She’d developed an eye for details, and her racing pulse made her sharper, but it wasn’t the tire tracks suggesting a mounted curb or the crowbar damage on the door that caught her breath - it was Princess Leia in the gutter. She snatched it up, cradling the toy like an injured child.

It was smudged, as if stepped on. Those implacable black eyes yearning. Rage bubbled up inside Amy. She looked up at her apartment building, knowing what she’d find inside. Melted bootprints. Discount wards, cracked in half and useless. Vacant shelves and dusty outlines where figurines once stood. She’d probably find her crystal matrix and passport untouched. A snarl formed on her lips as she stomped upstairs to confirm her suspicions.

~

She crashed through the door of Calvin’s shop, sending a rack of kid’s comics spinning chaotically. “What the hell!?” Calvin stumbled, knocking over the stool behind the counter. It was still early, so the store was empty. “Oh, Amy. Christ, I thought I was getting robbed.”

“I DID get robbed, Cal. They got my Pops. Everything but the Princess.” Amy sat Leia on the counter. Calvin stared down, wide-eyed. He knew what it meant for her to lose her collection. He’d been her main supplier for years.

“Do you know where they went? I mean,” he stammered. “Can you feel them?”

“What would I be here for if I could? Armed backup?” Calvin grimaced. He was tall, but he was wide, and he was proud of never having touched a gun. “I need a lead, Cal. I know you have other regulars for Pops. Anybody acting squirrely lately?”

It took him a minute, and a couple of slugs on his Dr. Pepper can, but his damaged brain finally came up with something. “There was this one guy. You might remember him. Skinny guy, red hair. Always wore that camo messenger bag. With the pins?”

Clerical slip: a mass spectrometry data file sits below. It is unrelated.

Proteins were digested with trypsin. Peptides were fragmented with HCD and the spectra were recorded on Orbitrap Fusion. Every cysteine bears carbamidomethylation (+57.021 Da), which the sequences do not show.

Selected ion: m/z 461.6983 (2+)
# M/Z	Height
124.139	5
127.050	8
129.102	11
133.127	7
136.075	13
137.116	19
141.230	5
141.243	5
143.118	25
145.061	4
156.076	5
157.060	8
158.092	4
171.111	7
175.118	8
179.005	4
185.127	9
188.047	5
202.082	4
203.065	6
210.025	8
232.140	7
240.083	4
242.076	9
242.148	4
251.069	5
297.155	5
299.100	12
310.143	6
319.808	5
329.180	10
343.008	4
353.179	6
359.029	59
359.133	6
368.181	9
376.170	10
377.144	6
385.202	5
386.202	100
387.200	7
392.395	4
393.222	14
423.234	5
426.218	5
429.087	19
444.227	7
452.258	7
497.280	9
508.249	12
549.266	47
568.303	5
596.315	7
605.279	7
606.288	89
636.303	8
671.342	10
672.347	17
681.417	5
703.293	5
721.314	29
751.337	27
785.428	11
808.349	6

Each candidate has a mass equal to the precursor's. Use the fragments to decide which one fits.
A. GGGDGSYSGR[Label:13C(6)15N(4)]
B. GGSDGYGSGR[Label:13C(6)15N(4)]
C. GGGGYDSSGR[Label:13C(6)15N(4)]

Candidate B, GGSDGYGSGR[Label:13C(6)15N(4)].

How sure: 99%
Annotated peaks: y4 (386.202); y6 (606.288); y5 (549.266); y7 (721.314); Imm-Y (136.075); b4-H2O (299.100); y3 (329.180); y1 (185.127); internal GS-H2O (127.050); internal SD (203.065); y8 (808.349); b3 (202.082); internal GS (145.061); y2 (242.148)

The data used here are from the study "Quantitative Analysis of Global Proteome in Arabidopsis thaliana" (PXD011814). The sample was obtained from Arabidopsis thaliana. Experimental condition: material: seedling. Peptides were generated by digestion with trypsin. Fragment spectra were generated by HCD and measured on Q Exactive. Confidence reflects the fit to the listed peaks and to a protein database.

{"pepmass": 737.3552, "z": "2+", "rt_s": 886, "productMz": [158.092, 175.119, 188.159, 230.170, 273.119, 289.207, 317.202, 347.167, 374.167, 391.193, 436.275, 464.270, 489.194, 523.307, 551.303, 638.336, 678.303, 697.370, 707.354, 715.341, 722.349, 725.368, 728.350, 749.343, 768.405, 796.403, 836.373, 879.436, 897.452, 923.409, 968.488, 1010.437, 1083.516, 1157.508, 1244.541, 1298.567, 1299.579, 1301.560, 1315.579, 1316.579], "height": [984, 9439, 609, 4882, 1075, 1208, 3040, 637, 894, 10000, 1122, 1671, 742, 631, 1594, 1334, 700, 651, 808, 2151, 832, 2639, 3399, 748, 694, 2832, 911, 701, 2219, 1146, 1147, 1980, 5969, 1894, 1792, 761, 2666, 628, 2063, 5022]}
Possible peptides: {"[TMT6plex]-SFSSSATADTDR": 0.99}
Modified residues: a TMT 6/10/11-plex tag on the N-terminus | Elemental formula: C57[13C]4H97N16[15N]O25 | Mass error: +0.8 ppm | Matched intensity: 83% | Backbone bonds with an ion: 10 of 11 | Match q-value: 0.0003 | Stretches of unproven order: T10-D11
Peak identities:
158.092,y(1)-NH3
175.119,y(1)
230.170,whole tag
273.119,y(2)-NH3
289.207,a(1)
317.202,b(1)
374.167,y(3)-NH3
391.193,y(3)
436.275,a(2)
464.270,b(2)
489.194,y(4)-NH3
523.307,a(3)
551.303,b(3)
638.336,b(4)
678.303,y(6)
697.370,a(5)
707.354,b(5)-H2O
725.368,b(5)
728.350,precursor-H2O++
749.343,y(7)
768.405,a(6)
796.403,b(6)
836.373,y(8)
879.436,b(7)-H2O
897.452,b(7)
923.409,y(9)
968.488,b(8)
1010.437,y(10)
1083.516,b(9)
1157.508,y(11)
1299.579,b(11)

Amy did remember. They’d crossed paths at the shop. He was all scoffs and side-eyes, but based on what she saw him buy, his collection must have been extensive. There was even an incident - recently - when she snatched up the last of a limited edition moments before he walked in the door.

She slammed her fist on the glass case containing the nerd card singles, and growled. “I need details.” Calvin nodded, more afraid of her than any consequences, and ran his fingers up the sides of his crystal matrix, calling forth credit card records and other data on ‘Max Orelyan’. It wasn’t long before she had enough to go on and headed for the door.

——

She was miles away, deep in the industrial area south of downtown when she caught the scent. A shudder of goosebumps ran up her arms and legs and nearly wrenched her head off her neck with the intensity of it. She cranked the wheel to the side, crossed four lanes of traffic to get to the exit. She barely heard the honks.

The feeling steered her roughly, down between refineries and lots full of rusting equipment. Her neck felt hot, and her head started to throb as she approached a dilapidated warehouse. She lurched out of the car, stalked around the warehouse and found a door. It felt like a fist behind her eyes would punch through and knock it down if she didn’t hurry up.

Her brain saw markings painted along the frame and told the feeling the door was warded. The feeling convinced her brain that it was too late to worry about that. She kicked the door, rattling it in its frame. Physically, it was weak, but she could feel a prickling under her socks. She kicked it again and again, until something cracked and the door swung back. Amy could feel her shoe filling with blood.